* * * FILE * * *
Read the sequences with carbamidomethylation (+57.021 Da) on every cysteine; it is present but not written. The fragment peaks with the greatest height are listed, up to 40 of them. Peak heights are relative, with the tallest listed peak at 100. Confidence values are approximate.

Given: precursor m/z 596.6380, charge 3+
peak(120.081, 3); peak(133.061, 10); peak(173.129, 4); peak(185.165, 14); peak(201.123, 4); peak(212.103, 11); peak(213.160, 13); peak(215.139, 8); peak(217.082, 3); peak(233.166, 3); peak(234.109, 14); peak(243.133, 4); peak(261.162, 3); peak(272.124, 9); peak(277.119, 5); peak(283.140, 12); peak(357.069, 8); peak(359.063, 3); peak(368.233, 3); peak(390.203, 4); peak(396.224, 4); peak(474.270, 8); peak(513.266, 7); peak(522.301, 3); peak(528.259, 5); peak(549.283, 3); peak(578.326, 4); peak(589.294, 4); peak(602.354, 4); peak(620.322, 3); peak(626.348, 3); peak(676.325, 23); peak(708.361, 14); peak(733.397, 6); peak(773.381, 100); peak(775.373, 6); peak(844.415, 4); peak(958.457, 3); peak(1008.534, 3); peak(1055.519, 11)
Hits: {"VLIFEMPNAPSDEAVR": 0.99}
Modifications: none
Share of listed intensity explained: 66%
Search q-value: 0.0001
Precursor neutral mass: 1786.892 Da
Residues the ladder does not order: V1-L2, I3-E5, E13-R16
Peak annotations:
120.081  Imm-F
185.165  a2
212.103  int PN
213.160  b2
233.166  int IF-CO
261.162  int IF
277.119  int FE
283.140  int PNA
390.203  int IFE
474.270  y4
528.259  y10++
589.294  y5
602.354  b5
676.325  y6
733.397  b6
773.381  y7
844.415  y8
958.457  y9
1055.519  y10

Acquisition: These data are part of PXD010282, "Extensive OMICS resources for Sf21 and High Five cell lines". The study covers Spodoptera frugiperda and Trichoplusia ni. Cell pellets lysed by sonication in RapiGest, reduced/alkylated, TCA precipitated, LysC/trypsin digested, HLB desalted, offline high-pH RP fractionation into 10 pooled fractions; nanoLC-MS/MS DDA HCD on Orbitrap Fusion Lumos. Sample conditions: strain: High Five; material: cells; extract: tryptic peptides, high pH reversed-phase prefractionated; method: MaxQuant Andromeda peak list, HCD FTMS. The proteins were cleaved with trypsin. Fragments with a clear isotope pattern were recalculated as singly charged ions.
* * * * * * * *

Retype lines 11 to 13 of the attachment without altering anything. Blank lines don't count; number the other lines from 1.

120.081  Imm-F
185.165  a2
212.103  int PN